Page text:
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Girl on the Run

Our men’s and women’s teams flew to Minneapolis for the Minnesota Invitational the middle of October, the last meet before the conference championships, our men’s and women’s squads tagging along with the football team for their contest against the Gophers Saturday afternoon. Becky was my seatmate on the flight, both of us taking a break after forty minutes of reading. I smiled and lean towards her.

“I’m worried about putting on weight, you know, eating too much in the dining hall.” I buried my head like a scared turtle. “Do you have any suggestions to…?” My words faded.

“Sarah.” She had such a serious look. I was suddenly nervous. “Sarah. I just want to say one word to you…just one word.” I was waiting for her to smile but she didn’t. “Are you listening?”

I nodded, trying to guess why she was so serious. Did I do something wrong?

“Baggies.” What?

Becky’s face went from earnest to laughter in a split second, my faint response to her giggles half-hearted. What in the hell is going on? She finally stopped laughing.

“Didn’t you see ‘The Graduate?’ You know the graduation party scene where some guy pulls Dustin Hoffman aside to tell him the future?”


Becky smiled and shook her head.

“Anyway, what I’m trying to tell you is, always bring healthy snacks in your backpack. You know, baggies with carrots, nuts, pretzels...apples, oranges, bananas…so you have something good to munch on.” Becky patted my hand. “Otherwise you’ll be getting Doritos and Ding Dongs from the vending machines.” She laughed. “And definitely skip lunch in the dining hall…too much fattening food.”

It was chilly when we got off the chartered plane, the leaves on trees filled with more color than those in Evanston, the skies cloudy and portending rain.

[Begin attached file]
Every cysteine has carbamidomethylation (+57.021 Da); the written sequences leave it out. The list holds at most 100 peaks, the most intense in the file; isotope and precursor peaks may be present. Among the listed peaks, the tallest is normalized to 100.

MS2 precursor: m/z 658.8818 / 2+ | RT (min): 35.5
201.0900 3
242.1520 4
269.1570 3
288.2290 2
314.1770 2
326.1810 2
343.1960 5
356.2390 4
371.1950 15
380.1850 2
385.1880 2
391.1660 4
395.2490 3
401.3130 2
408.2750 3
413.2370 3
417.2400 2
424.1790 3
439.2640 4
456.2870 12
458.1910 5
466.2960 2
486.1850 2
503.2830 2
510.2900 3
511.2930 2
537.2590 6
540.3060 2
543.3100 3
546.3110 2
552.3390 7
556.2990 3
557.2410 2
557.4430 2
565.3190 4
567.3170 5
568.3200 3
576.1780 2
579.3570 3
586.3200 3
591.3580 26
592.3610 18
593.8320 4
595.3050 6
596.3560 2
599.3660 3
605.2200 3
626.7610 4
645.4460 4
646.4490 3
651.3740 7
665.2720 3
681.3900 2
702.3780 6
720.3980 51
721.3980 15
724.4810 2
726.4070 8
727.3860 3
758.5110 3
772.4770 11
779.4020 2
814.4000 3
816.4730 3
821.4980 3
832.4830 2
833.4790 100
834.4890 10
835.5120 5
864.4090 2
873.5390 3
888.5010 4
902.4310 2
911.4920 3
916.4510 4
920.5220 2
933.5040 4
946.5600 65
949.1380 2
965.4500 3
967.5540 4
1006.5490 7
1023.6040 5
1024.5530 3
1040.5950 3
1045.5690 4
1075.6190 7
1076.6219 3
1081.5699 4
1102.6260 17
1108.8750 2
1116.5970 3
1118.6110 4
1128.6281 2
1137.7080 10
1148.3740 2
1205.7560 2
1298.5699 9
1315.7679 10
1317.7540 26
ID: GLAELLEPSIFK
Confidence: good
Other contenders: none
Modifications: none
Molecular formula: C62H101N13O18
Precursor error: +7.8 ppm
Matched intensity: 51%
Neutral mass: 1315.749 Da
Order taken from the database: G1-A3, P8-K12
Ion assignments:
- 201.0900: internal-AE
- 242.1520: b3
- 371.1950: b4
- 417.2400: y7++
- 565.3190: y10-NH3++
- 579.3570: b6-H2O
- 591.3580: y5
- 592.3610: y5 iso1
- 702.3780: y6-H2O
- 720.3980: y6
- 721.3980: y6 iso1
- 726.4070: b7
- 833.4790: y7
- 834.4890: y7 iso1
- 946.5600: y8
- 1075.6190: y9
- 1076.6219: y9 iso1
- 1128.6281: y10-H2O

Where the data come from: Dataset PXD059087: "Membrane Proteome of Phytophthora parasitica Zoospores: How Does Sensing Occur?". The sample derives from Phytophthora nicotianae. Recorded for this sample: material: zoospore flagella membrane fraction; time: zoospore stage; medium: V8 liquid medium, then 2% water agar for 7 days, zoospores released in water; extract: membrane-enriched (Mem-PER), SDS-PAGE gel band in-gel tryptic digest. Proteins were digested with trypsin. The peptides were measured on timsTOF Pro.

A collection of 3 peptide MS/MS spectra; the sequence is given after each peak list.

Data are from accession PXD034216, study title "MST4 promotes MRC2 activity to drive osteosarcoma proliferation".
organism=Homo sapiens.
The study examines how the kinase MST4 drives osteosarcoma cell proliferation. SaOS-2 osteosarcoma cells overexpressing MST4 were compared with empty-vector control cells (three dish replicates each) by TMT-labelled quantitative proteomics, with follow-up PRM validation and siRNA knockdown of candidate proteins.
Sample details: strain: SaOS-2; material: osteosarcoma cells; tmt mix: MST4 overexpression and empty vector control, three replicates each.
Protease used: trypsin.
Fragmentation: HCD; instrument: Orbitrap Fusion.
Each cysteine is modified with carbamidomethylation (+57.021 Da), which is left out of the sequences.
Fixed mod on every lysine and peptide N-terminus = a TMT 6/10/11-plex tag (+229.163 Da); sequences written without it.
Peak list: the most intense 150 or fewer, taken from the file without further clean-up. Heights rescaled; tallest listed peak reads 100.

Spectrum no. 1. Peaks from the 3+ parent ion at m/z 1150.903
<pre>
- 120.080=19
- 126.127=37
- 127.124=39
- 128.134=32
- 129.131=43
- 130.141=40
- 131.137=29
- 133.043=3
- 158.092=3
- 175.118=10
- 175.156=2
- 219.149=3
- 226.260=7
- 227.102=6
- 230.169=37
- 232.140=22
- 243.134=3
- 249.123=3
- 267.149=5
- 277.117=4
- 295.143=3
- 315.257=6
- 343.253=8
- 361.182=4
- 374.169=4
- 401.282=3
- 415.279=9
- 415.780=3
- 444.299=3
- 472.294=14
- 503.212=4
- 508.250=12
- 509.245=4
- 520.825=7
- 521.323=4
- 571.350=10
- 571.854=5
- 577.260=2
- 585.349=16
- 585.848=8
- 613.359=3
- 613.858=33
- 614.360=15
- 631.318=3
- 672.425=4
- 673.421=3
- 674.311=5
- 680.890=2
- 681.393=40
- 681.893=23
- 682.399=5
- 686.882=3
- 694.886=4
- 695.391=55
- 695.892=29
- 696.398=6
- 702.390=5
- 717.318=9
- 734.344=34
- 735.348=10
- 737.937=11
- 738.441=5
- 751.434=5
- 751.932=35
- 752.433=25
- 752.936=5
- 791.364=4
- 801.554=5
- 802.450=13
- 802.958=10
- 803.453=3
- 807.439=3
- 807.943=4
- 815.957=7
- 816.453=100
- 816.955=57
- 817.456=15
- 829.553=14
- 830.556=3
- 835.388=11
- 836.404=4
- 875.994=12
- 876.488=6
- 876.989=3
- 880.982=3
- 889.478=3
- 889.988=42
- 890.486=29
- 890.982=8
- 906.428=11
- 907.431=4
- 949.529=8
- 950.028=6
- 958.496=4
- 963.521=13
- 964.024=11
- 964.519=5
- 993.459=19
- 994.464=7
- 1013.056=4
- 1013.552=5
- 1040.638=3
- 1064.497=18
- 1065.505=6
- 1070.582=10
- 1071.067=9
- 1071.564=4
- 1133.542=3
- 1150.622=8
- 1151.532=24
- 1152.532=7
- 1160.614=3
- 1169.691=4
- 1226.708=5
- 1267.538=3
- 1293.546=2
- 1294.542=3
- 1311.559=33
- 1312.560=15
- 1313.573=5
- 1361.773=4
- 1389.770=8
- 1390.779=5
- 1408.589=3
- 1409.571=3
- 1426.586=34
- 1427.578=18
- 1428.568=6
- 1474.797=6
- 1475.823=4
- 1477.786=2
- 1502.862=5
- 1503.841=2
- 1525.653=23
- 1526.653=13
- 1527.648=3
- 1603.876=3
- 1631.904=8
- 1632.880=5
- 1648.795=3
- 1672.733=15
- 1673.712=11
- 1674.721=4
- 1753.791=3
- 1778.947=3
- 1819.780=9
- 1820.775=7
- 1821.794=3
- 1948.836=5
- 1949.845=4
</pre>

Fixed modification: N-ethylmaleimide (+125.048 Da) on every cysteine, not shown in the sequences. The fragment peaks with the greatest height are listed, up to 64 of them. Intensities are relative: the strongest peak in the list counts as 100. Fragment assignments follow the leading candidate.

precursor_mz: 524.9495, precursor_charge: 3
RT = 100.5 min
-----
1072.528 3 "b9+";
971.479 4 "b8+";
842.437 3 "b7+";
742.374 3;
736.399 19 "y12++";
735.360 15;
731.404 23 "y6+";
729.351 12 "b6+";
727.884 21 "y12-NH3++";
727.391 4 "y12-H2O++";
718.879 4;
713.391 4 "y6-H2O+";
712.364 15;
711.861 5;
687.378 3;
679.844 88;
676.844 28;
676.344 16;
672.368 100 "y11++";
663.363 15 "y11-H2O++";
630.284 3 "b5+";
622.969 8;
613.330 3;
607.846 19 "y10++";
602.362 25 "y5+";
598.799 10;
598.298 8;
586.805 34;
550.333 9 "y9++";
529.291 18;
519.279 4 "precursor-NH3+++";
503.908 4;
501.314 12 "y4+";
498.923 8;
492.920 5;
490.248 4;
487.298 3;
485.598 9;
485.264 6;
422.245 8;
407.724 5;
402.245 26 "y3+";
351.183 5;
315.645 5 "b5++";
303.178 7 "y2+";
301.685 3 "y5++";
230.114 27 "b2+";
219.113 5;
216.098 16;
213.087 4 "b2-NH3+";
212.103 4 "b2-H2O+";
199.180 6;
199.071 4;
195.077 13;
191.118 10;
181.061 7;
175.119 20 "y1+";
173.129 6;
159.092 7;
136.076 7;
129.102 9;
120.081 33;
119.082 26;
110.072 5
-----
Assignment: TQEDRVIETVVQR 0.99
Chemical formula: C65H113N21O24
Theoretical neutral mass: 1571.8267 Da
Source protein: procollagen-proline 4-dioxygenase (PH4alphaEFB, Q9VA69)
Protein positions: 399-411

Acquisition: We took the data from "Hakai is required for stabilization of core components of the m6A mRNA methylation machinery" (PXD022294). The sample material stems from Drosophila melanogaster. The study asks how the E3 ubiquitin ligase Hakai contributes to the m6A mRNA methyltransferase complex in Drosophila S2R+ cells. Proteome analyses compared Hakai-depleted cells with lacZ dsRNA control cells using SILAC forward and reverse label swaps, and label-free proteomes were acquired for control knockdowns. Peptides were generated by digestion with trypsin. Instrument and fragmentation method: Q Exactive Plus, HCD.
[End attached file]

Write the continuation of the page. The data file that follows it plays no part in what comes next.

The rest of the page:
That afternoon we did a run-through on the Bolstad Golf Course, marveling at the constant undulations, the hills on this tough course a great tune-up for the Big Ten meet in two weeks. Stacey Bant, my roommate at the Kinney Championships in San Diego two years ago was a sophomore on the Minnesota team, a cast encasing her lower leg, a crutch under each arm. I waved and rushed over to give her an awkward hug, stepping back when we released.

“What happened? Is it broken?” She nodded.

“Stress fracture. Right behind my little toe.” Stacey grimaced. “So now I have to use these medieval torture sticks.” She indicated the crutches. “For two more weeks. No Big Ten meet for me.”

“Bummer. Will you be able to redshirt?”

“Yep.” Stacey nodded. A horn honked in the background. “Well, I gotta go. It’s my ride. See you tomorrow.”

Knowing the course is hilly and running a hilly course are two different things. It was quite apparent the Bolstad GC was filled with ups and downs but the reality of glancing at a hill that never seemed to end was tough to take in. Although I hung with teammates throughout the race, my success today was more a battle of attrition than some triumphant performance.

From the gun we had seven in a tight pack up front, the squads from Minnesota and South Dakota State with equal representation, a runner from UW-La Crosse charging to the front as we crested the gradual slope four hundred meters from the starting line. Anita, Joanne, and Becky were shoulder to shoulder with the La Crosse athlete, Jennifer, Janelle, and me half a step back.

We had already climbed two challenging ridges by the time we approached the mile, an official calling “5:25…5:26…5:27” as we passed. Whoa doggie. This race is going to hurt.

The big hill on the back side of the course loomed ahead, the thought of it as exciting as shaving my legs with a dull razor. “C’mon girls” was all Becky could spit out, six of us charging up the long slope, breathing so loud it was tough to hear anything but the air racing in and out of my mouth. At the top of the hill there was a spectator with a big sign waving it back and forth like a carnival barker, repeatedly shouting.

“Go Tori Go!”

I stared at the cardboard poster twenty yards above us, Joanne falling behind as I continued to respond to challenges from Becky and Anita near the crest of the hill. The effort hurt so badly I wanted to cry out. All I felt was pain. I’m dying. I passed the two mile but times from the official didn’t register in my brain, the last hill at the northeast corner of the Bolstad course a huge obstacle between me and the finish line.

When I made that turn towards the finish I was half-past dead, uncertain how I would ever get to the line, the needle on my gas gauge far into the red. Anita and Becky pulled away as we entered the long last straight, Alm from Minnesota passing me with two hundred meters remaining, my resistance fading like a dying comet. I couldn’t have been going at more than a jog when I crossed the chalked white line, stopping at the mouth of the chute to put hands on my knees, an official grabbing my arm to pull me forward.

Fifth place. Not bad.